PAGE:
What You Need to Know About Kettlebell Sport, Part 2: Strength and Endurance

It’s no secret that BarBend writers are obsessed with strength, but I would be lying if I said that’s all I cared about. Sure, some strength athletes still look at endurance training as a saboteur of their strength, but the benefits of cardiovascular and endurance training, especially as they relate to GPP (general physical preparedness) are becoming harder to ignore.

Kettlebell Sport requires a combination of strength, power, cardiovascular and muscular endurance, coordination, speed, flexibility, and agility. There are plenty of studies out there detailing the aerobic, and anaerobic benefits of kettlebells. We also know that kettlebells can make you stronger. But what about Kettlebell Sport?

(Looking to learn more about Kettlebell Sport? Check out Part 1 of our series here!)

Unlike Olympic Weightlifting and Powerlifting, which are classified as strength sports, or Rowing and Cycling, which are classified as strength-endurance sports, Kettlebell Sport calls for sustained power output over time,  with minimal decrease in efficiency, making it a true power-endurance sport.

Most of us are familiar with the equation for power:

Power = work/time = (Force * distance)/time

In Kettlebell Sport, technique is used to allow the lifter to conserve as much energy as possible while performing the work, making the movement efficient. This allows for the power necessary to perform the lift to be exerted sustainably, without rest, over the 10-minute timed set. In other words, the technique helps reduce the amount of force necessary to move the bell overhead (distance), which in turn  lowers the amount of power necessary to perform the lift, allowing the lifter to perform it repeatedly and continuously during the timed set.

Let’s say there is a 5-foot, 56-kilo lifter, capable of performing a triple bodyweight Clean & Jerk. The total power for that lift is around 347 watts and 0.47 horsepower, or roughly the power of a centaur. If we have the same lifter perform a 10-minute set of Clean & Jerks (Long Cycle), with two 32-kg kettlebells, using the Girevoy technique, the total power for the set would only be around 128 watts and 0.17  horsepower.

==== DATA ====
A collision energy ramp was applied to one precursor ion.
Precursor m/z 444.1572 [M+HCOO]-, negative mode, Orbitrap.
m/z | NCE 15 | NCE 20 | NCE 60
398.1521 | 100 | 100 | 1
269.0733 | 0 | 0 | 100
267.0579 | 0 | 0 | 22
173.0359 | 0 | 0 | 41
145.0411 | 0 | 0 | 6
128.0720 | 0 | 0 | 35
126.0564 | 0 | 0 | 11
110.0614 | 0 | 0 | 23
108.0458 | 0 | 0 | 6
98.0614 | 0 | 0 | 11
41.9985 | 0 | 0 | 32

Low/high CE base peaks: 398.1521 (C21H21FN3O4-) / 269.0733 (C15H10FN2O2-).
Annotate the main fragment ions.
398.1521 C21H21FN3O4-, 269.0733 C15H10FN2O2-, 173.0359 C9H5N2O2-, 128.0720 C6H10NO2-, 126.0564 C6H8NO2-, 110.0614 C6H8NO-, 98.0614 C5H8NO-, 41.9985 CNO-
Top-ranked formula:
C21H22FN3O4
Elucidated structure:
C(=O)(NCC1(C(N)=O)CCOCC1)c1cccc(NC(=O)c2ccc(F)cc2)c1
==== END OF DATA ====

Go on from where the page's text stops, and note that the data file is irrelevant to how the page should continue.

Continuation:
{When it comes to horsepower, elite athletes can produce up to 2.5 horsepower for a (very) brief amount of time, and sustain a 0.3 horsepower pace for hours.}

A photo posted by Ice Chamber (@icechambergym) on Dec 18, 2016 at 10:03am PST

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Comparing these lifts is like comparing macadamias and figs – they are both amazing in their own right, but quite different from each other. The heavy single will  help you increase your maximal strength, while the Long Cycle will improve your overall strength and metabolic conditioning.  

If we just take a look at the poundage, while performing the Clean & Jerk the lifter logs 369.6 pounds in about 5 seconds.  If we estimate 100 Clean & Jerks over the course of 10 minutes, the lifter would log over 14,080 pounds during the set.  The lifter would have to Clean & Jerk the 369.6 pounds 38 more times over the course of 10 minutes to achieve the same amount of weight lifted during the Long Cycle set. I can’t think of many other modalities that are efficient enough to allow you to move such a large amount of weight, in a relatively small amount of time.

What  first drew me to Kettlebell Sport was the apparent effortlessness in the movement, and the allure of efficiency. If you want to learn more about what makes the Girevoy technique so efficient, and how to start training, check back in in the coming weeks for all the juicy details.

Featured image: @icechambergym on Instagram

The post What You Need to Know About Kettlebell Sport, Part 2: Strength and Endurance appeared first on BarBend.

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